A months-long investigation by The Narwhal, including interviews with 11 current or former at-sea observers, reveals a culture of intimidation and harassment that has resulted in the vast and systematic under-reporting of deep-sea fish harvested from B.C.’s coastal waters
The people Canada relies on to ensure the West Coast trawl fishery is operating within the law are frequently subjected to threats and harassment, making it perilous for them to do their jobs. The result is millions of pounds of wasted fish and untold environmental impacts, a months-long investigation by The Narwhal has found.
Workplace abuse has led observers to under-report the adverse impacts of trawl fishing and resulted in an estimated 140 million pounds of wasted fish. Put another way, that’s $1 billion in unaccounted catch in just over two decades.
In 1996, Fisheries and Oceans Canada took the unprecedented step of closing the fishery for five months in the wake of years of over-harvesting.
B.C.’s bottom trawl fishery involves dragging a net through the water column or along the seabed, harvesting a variety of fish that live near the bottom of the ocean, including Pacific cod, hake, rockfish and pollock. The fishery was only permitted to reopen once it was guaranteed an independent observer would be stationed as a watchdog on each and every boat.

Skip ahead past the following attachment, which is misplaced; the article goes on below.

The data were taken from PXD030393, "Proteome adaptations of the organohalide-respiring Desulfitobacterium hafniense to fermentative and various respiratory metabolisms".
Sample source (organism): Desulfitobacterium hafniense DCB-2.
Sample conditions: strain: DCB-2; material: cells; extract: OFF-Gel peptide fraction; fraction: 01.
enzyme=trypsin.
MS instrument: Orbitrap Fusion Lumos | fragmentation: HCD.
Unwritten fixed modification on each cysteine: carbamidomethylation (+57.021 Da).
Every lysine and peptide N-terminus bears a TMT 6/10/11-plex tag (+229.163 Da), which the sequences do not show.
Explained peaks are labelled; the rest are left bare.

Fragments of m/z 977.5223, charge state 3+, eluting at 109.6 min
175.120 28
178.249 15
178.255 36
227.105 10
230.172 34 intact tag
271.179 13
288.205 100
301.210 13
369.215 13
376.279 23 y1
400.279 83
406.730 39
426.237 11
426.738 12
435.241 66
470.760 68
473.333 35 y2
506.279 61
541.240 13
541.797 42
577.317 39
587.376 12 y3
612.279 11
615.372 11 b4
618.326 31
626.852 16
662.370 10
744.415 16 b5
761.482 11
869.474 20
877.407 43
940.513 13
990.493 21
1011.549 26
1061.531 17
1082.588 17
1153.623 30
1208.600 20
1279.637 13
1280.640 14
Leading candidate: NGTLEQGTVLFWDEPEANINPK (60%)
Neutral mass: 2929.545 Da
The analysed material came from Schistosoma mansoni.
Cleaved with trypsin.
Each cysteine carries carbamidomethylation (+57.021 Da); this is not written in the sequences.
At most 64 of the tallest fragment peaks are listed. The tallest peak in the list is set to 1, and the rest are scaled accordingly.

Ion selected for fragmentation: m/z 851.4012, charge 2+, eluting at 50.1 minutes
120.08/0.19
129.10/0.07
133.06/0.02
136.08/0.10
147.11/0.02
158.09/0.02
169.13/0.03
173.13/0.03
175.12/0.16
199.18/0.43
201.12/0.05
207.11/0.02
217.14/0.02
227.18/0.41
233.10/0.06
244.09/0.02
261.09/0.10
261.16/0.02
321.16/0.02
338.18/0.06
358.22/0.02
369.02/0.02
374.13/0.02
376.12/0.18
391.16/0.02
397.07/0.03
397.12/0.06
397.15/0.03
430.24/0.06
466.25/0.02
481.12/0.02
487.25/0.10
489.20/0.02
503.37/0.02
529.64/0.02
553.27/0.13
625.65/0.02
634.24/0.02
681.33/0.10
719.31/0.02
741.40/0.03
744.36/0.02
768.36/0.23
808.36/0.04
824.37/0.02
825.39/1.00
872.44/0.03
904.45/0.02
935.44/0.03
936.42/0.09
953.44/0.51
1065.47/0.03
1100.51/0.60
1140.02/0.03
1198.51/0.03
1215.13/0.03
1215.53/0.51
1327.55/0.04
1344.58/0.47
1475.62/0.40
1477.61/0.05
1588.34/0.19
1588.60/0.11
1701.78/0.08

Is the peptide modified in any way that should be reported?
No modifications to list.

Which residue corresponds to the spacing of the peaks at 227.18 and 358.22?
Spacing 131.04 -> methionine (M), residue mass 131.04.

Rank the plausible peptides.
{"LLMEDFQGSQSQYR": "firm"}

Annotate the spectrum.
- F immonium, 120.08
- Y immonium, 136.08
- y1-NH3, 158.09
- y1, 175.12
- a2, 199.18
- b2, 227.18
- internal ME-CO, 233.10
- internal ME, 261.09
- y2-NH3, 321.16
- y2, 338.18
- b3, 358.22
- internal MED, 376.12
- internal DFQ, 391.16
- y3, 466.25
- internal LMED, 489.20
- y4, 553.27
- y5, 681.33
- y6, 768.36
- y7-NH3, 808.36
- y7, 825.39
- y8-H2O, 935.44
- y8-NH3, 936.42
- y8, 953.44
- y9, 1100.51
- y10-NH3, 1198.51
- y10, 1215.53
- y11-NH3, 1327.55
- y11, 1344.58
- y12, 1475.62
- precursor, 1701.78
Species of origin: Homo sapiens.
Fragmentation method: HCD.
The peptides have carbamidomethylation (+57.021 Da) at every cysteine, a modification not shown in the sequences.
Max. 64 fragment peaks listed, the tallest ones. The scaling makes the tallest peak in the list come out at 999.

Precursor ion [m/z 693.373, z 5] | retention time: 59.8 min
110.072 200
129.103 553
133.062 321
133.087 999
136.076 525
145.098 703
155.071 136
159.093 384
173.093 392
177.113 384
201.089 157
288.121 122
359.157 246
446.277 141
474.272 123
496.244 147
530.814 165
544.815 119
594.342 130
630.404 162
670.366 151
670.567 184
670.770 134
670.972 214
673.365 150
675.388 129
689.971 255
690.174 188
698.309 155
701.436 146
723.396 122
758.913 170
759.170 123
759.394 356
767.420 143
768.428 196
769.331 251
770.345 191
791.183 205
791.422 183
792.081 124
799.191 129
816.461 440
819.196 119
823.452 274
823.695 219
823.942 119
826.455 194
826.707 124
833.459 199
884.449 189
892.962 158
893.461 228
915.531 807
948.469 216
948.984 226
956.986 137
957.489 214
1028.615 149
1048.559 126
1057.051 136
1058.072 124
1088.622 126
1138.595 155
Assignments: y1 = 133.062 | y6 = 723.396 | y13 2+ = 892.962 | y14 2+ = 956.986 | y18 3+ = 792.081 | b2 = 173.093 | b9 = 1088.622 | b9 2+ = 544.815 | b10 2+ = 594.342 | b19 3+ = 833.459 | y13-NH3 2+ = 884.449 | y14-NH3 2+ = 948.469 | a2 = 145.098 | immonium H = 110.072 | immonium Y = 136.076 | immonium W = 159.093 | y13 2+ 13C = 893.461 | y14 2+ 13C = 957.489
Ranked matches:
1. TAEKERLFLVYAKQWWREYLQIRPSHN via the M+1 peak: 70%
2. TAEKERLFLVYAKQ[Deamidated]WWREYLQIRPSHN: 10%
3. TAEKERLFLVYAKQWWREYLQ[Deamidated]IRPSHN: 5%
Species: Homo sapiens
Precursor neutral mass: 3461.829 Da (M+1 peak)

Yet an imperfect system means observers — whose reports could ultimately result in a shut down of a boat or even the entire industry — are vulnerable to intimidation from ship skippers and crew members who at times exercise pressure on individuals to under-report their findings or look the other way.
“It’s a very dangerous thing for observers to be out there,” said one observer, who spoke on the condition of anonymity. “You’re out there alone, often without cell service or contact.”
The Narwhal spoke with 11 current or former at-sea observers for this story. Many asked not to be named for fear of reprisal.
Under the at-sea observer program, observers are required to estimate bycatch on ships, often while mountains of fish are being dumped on deck and unwanted species are being thrown overboard. Observers are also expected to take biological samples and count and assess the condition of prohibited species, which can include valuable fish like halibut, all while staying out of the way.
In early April, Fisheries and Oceans Canada suddenly ordered the observers off the boats for 45 days due to safety concerns around COVID-19. But observers told The Narwhal they cannot safely and effectively perform their duties during normal times. The result is a fishery far less sustainable than the observer program is designed to guarantee.
“We’re totally destroying the [fisheries] for future generations. Completely,” Jon Eis, one of the whistleblowers, tells The Narwhal.